In the continuing fallout from the reprehensible Jerry Sandusky scandal, a PA appellate court rejected Penn State’s attorney–client privilege claim over documents that Louis Freeh’s law firm generated during its internal investigation. The reason?
The court found that there was no attorney–client relationship between Penn State and Freeh’s law firm, and, without this relationship, the privilege did not cover communications between Penn State Board of Trustees and Freeh’s firm. The court made this finding even though the Board Chair signed the engagement letter and the Board paid Freeh’s fees. Estate of Paterno v. NCAA, 168 A.3d 187 (Pa. Super. Ct. 2017). You may read the decision here.
The Forgotten Privilege Element
Regular readers of this blog know that the party asserting the attorney–client privilege must show three primary elements: a (1) confidential (2) communication made for (3) legal-advice purposes. We too often, though, presume—and forget about—a threshold element: a lawyer–client relationship. More…
An interesting privilege issue maneuvered through the NC court system—does a contract’s indemnification provision create an attorney–client relationship between a law firm, indemnitee, and a non-party indemnitor so that the privilege protects communications between the indemnitor and indemnitee?
In a decision that I profiled in this post, the NC Court of Appeals held that the indemnification clause created a business—not legal—interest between the indemnitor and indemnitee, and therefore the common–interest doctrine did not protect their communications from discovery.
But the NC Supreme Court reversed, ruling that an indemnification agreement creates a common legal interest between an indemnitor and indemnitee because “the indemnitor contractually shares in the indemnitee’s legal well-being.” This common interest creates a tripartite attorney–client relationship between the indemnitee, indemnitor, and their defense counsel. Friday Investments, LLC v. Bally Total Fitness of the Mid-Atlantic, Inc., 2017 WL 5016625 (N.C. Nov. 3, 2017). You may read the decision here. More…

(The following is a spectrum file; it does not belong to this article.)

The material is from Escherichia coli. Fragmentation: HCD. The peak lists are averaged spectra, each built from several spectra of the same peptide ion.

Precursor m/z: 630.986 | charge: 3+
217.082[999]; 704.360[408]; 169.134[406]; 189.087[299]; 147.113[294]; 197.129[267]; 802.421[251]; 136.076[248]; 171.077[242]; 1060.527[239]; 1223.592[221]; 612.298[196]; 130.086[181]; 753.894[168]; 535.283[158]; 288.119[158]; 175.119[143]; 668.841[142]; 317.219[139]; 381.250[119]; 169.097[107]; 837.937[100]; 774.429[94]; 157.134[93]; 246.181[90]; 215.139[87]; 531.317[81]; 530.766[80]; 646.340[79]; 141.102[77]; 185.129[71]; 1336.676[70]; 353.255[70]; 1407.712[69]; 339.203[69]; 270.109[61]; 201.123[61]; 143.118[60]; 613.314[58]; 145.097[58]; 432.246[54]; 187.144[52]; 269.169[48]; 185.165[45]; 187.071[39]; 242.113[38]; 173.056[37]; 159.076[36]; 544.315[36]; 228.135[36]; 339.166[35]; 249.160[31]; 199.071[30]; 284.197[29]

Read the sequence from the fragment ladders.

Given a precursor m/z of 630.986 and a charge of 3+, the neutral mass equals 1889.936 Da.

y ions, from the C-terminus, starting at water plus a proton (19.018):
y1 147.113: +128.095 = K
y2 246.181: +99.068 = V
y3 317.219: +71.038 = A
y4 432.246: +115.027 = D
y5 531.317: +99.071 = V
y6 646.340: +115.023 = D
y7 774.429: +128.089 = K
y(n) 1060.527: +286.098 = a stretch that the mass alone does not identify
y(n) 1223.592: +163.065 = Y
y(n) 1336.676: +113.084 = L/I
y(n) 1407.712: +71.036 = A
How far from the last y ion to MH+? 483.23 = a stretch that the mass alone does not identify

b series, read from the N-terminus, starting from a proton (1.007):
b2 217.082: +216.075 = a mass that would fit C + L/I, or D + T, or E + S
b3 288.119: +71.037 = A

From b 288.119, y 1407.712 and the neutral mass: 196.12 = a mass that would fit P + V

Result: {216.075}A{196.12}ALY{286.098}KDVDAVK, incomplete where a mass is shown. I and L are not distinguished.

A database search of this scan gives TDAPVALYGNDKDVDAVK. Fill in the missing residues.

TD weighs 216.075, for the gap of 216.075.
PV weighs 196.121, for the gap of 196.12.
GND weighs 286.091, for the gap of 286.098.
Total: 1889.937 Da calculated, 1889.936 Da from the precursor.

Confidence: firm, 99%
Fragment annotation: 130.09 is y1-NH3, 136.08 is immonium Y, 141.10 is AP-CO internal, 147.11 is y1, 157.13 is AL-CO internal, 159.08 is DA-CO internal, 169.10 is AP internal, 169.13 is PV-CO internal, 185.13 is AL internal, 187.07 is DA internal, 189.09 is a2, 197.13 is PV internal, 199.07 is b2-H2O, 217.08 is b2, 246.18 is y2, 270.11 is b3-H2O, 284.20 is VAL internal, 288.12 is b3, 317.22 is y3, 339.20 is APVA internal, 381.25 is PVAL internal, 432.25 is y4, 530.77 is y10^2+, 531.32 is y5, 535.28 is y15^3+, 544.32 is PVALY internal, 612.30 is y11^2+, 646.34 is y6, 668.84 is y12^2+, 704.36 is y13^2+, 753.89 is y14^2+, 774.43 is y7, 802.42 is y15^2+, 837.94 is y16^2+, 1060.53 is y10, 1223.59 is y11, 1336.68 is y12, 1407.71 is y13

We see privilege issues discussed in judicial decisions, legal commentary, and mainstream news. Here is my Monthly Privilege Roundup of interesting privilege issues for October 2017.
→ The Univ. of Louisville, citing attorney–client privilege, refuses to release its GC’s letter to fired AD Tom Jurich outlining the administration’s problems with how Jurich executed a 10-year, $160 million extension of the school’s apparel sponsorship with Adidas. Open-records advocates question whether the privilege actually applies to the letter. You may read the story here.
→ Remember Jodi Arias, convicted killer of her boyfriend? Her criminal defense attorney, now-disbarred Kirk Nurmi, recently published a tell-all book about his representation of Ms. Arias titled “Trapped with Ms. Arias.” Arias, now serving a life sentence, sued her former attorney claiming that he revealed confidential, privilege information in the book. She wants his book proceeds. Story here.
→ Harvey Weinstein reportedly retained attorney Lisa Bloom to investigate the background of women who accused Weinstein of sexual harassment in an effort to discredit them. Bloom, who resigned from the representation, recently commented that she was not aware of the sexual assault allegations, but should have been. Weinstein has now threatened Bloom with a lawsuit, claiming further comments would violate the attorney–client privilege. Stories here and here. More…